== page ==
Tuesday, April 3, 2012

Making Compost Tea

Compost tea is liquid gold in the garden, and I have wanted to make it for quite awhile now. But I didn't have all the equipment that "they" say I needed, and it seemed like such a hassle with the pumps, tubing, aeriators, strainers, bubblers, etc., etc. I readily admit that I am a lazy gardener--if there is a quick and easy way to do something, I want to know about it.

Enter Marjorie Wildcraft of Backyard Food Productions. She interviewed Peter Paul about his compost/worm bin and how he makes compost tea. He calls it "worm juice" and it is incredibly easy to make once the set up is done.  You can watch the eight-minute interview here.

Peter used a water trough, so I watched Craigslist for a water trough. I found a couple for a good price, but someone else got them first. The others were too expensive or too big (my car will only hold so much).


 After three weeks of lurking on Craigslist, I finally gave up and bought two plastic bins on sale at Fred Meyer.
I drilled holes in the bottom of ONE of the bins. This will be the top bin.
 I put four one-gallon pots in the bottom bin.

Then stacked the top bin (the one with the holes) on top.
Since I have an abundance of shredded paper (the joys of having a home office), used that instead of leaves for the first layer. The worms from our compost bin were then moved to the new bin on top of the shredded paper.
I have a friend with rabbits, and she gives be manure, so I layered the Bunny Berries and worms with grass clippings, leaves and other yard waste. Put the lid on loosely, and in the corner it goes. Now I just have to wait.
After about four days, I wondered how the worms were doing. I checked the bottom bin, and there was already compost tea!  I need a little bit more before I can start using it, but I am really looking forward to big, healthy plants in the garden this year!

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4 comments:

  1. Hate to break it to you but I just took a class on this and you need to use your tea within 24 hours or it does nothing for your plants. All those good happy bacteria and stuff don't last longer than that. This is a common mistake that farmers make. They make big batches, fill up a tank, and then let it sit. Bad idea.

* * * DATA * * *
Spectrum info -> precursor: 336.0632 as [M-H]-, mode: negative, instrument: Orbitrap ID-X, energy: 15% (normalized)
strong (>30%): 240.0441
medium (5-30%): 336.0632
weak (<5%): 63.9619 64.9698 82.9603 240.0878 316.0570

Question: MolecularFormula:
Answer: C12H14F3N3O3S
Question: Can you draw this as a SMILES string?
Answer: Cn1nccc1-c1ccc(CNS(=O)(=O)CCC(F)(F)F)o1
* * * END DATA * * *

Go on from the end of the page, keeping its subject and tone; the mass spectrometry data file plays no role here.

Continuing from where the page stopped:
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    1. Really? I have a lot to learn about compost tea, but Peter (in the video) has apparently had great results with his "worm juice". I am just getting started, so I have no personal experience to draw from--I will defintely post my results.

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  2. I hate to break it to you, but as no-one else has - this is NOT compost tea. This is worm juice. Compost tea is made by soaking a stocking/cheesecloth bag etc filled with healthy compost in a big bucket of water for about one month. You can stir it every so often in that month, Get a lid as it will be smelly (I use a 112litre (approx 30 gallons) plastic garbage(trash to you) bin. At the end of the month you can take out some of the liquid it should be a dark brown colour, dilute it to the colour of weak tea with water, and use it on your garden. Gardening Australia did a great spot on their TV show a few months back about this, and you should be able to find it on their site if so inclined.
    Cheers
    B;-)
    OH PS when the bag of compost is no longer making rich brown tea, it can be thrwon back on the compost heap to break down completely.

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    Replies
    1. Yes, you are right. I have since learned the difference between compost tea and worm juice--thank you for your comment. So far it has helped in the garden, but I'm not seeing the stellar results I was hoping for. Maybe I'm diluting it too much.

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